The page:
The addition of intravenous (IV) N-acetylcysteine (NAC) to IV glyceryl trinitrate (GTN) significantly reduced infarct size by approximately one third in patients undergoing percutaneous coronary intervention (PCI) after ST-segment elevation acute myocardial infarction (STEMI), according to Hot Line research.
"Timely and effective myocardial reperfusion by PCI is the treatment of choice for limiting myocardial infarct size and improving clinical outcomes in patients presenting with STEMI. However, additional pharmacological interventions may help to reduce infarct size further," noted Sivabaskari Pasupathy, PhD candidate, from the University of Adelaide, in Adelaide, Australia, who presented the findings at ESC Congress 2016.
"Any intervention that actually reduces myocardial infarct size by approximately a third might reasonably be expected to substantially improve long-term outcomes."
NACIAM (N-AcetylCysteine In Acute Myocardial infarction), a placebo-controlled, double-blind trial, included 112 STEMI patients (mean age 64 years) from 3 Australian hospitals.
All patients underwent emergency PCI and also received low dose intravenous GTN. They were randomized pre-PCI to receive either high dose (15 grams/24 hours) NAC or an identical placebo, both delivered intravenously over 48 hours, "with the hypothesis that NAC might reduce infarct size, either by potentiating the effects of GTN or via 'scavenging' of reactive oxygen species," said Dr. Pasupathy.
Cardiac magnetic resonance (CMR) imaging performed within one week (early) and again 3 months post MI (late) showed that patients who received NAC had reductions in infarct size of 33% and 50% respectively compared to placebo (p=0.02 for both).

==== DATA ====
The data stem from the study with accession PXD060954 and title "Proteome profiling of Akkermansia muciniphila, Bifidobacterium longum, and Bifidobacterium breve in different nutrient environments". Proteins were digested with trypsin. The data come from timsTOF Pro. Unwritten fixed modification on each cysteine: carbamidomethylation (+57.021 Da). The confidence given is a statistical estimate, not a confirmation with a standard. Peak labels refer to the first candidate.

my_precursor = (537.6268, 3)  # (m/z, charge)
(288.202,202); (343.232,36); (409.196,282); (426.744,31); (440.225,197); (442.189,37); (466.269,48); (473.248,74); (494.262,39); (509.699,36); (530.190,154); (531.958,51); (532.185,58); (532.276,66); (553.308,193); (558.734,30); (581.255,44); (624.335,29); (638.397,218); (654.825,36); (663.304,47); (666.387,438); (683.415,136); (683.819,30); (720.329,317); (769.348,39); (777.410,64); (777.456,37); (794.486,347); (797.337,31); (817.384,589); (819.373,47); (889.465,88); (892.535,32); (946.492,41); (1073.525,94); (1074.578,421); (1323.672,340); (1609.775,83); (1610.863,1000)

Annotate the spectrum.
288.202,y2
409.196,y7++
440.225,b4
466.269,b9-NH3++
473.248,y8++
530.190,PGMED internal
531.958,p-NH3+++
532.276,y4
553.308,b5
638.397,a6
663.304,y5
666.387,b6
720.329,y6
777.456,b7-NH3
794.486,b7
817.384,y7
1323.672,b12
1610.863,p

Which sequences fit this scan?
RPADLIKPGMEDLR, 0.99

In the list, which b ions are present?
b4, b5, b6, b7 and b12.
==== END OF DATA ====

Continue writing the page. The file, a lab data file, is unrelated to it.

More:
There was a similar but not significant trend towards reduction in creatine kinase release.
Additionally, myocardial salvage, measured at one week, was approximately doubled in patients who received NAC (60% vs 27%, p<0.001), and there was also evidence of accelerated tissue reperfusion and hypochlorous acid "scavenging" in these patients.
Over 2 years of follow-up, the combination of cardiac readmissions and deaths was less frequent in NAC-treated (3 vs 16 patients, P<0.01).
Safety endpoints including hypotension, bleeding, and contrast-induced nephropathy were similar in both groups.
"Intravenous NAC administration was associated with more rapid chest pain resolution, improved myocardial salvage, a favourable in-hospital safety profile, sustained infarct size reduction at 3 months post-STEMI, and promising clinical outcomes at 2 years," concluded Dr. Pasupathy. "While the results of this study are encouraging, we would prefer to regard NACIAM as the precursor of a follow-up study, sized for clinical end-points," she noted.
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